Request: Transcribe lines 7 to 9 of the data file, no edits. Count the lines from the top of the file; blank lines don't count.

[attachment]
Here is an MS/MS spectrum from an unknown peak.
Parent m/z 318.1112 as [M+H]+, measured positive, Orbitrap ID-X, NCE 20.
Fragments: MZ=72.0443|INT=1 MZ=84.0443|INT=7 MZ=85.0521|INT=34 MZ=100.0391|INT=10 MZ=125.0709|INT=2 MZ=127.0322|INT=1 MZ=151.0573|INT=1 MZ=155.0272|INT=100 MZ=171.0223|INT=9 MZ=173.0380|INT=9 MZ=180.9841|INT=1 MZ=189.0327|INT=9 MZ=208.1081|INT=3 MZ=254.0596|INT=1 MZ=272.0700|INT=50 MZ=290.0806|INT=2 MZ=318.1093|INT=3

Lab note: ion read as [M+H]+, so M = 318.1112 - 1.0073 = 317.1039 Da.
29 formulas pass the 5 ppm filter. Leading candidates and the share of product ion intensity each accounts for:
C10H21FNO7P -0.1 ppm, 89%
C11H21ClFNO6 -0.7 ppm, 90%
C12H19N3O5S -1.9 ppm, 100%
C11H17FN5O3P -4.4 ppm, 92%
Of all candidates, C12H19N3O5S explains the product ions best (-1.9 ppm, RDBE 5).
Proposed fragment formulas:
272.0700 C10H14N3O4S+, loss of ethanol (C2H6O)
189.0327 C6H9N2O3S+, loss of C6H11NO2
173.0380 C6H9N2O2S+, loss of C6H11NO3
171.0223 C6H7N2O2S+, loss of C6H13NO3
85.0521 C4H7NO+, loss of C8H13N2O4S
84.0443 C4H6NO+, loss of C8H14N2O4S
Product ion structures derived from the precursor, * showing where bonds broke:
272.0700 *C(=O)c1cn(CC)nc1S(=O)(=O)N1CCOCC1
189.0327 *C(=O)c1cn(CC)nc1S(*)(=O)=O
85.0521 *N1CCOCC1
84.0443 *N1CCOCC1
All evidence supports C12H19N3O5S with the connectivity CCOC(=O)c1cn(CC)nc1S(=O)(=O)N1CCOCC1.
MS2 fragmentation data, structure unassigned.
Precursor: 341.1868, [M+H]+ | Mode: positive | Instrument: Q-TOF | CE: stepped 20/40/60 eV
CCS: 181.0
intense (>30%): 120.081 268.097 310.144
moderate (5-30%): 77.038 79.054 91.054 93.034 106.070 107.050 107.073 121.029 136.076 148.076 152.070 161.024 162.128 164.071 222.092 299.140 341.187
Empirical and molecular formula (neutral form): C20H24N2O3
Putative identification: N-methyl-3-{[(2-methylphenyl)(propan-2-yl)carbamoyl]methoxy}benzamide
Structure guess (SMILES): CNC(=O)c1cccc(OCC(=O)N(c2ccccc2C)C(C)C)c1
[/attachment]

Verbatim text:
C11H21ClFNO6 -0.7 ppm, 90%
C12H19N3O5S -1.9 ppm, 100%
C11H17FN5O3P -4.4 ppm, 92%